Taking youngsters on the road requires substantial work, but the results are more than worthwhile.
I’ve spent quality time with many children throughout my life, hunting with family, friends and clients. However, six years ago, when I started dating my wife, who has two beautiful daughters, I was suddenly with children all the time. Since then, I’ve realized what it takes to mentor youngsters and help them become good people.
I constantly push the limits. And growth is at the top of my list for our children. To me, that means having them experience and be proficient at several things, such as fishing, driving a plethora of vehicles, shooting various weapons and undertaking many chores. The latter is a daily grind yet very valuable. And I believe that traveling is one of the most important things we can do for and with children.
Spring turkey hunting provides the perfect excuse to hit the road. I’ve traveled for the past 27 years, so it’s second nature to me. The drive to complete my Super Slam pushed me to visit and subsequently reflect on each of our 49 incredible states. I don’t aspire that my wife and children achieve Super Slams. In fact, hunting trips have only accounted for a few of the almost 20 states the girls have visited.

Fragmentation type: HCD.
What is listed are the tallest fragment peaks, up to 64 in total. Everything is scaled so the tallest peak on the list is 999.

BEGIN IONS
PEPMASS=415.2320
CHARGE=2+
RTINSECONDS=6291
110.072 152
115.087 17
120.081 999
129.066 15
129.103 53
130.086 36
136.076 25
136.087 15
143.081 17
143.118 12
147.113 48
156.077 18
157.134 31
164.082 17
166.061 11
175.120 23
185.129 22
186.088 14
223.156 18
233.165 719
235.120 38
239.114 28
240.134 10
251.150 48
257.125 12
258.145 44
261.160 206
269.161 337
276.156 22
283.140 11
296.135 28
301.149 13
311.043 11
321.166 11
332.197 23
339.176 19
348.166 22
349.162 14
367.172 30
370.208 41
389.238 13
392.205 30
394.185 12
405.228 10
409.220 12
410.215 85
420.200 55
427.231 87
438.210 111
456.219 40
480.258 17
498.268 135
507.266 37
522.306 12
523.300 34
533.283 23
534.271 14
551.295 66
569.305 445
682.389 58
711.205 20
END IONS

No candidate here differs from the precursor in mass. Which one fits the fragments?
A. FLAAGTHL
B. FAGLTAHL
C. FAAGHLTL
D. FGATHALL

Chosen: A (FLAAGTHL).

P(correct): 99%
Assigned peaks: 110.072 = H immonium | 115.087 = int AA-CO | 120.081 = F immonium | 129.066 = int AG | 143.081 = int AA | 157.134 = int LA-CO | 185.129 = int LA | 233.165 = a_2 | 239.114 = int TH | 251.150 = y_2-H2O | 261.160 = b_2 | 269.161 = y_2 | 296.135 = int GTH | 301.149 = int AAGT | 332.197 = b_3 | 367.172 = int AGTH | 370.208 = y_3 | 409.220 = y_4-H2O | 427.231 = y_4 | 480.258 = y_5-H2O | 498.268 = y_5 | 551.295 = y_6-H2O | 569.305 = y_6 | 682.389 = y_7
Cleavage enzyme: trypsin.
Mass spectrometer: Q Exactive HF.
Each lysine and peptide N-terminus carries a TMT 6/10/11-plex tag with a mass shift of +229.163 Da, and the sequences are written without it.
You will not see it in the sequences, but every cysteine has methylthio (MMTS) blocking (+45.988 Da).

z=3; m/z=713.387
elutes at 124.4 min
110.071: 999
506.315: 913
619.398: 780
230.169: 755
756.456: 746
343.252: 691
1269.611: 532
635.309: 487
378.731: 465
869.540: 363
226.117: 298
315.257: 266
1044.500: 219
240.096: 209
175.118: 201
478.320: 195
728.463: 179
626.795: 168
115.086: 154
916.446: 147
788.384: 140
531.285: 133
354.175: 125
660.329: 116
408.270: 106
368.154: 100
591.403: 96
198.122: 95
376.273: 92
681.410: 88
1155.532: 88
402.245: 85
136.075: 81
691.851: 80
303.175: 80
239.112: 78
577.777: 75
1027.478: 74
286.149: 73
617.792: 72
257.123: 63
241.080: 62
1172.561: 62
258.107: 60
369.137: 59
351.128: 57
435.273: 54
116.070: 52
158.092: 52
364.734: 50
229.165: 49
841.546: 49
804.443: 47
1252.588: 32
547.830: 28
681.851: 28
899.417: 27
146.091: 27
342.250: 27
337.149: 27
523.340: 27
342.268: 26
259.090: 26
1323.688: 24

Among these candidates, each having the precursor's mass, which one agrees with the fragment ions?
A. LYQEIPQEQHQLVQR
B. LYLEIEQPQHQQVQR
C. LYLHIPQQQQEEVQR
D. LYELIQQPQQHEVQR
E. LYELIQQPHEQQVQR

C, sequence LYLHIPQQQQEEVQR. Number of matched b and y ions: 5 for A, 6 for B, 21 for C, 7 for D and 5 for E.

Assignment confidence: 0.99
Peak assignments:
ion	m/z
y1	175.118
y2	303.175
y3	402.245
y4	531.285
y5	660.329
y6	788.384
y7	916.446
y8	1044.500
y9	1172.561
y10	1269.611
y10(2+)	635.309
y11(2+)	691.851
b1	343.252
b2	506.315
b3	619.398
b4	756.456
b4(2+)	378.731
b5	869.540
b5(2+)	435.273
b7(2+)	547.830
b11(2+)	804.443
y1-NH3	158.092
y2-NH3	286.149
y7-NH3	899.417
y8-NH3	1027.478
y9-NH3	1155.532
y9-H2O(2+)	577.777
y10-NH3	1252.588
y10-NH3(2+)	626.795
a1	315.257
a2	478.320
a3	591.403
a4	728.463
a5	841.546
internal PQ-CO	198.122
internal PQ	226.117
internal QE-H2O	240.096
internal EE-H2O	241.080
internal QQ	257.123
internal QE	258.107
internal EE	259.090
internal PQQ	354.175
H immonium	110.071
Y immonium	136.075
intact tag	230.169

However, I’d like traveling to be second nature for our children. The knowledge and confidence they will acquire from seeing diverse people, topography, vegetation, landscapes, architecture, foods, smells and dialects during their travels will help shape them in a positive way. And the memories will stay with them for a lifetime.
Traveling with children requires lots of work, but I encourage you to help a local youngster that otherwise might never realize such opportunities on their own. Children represent our future, and what we do for them will come back to us exponentially.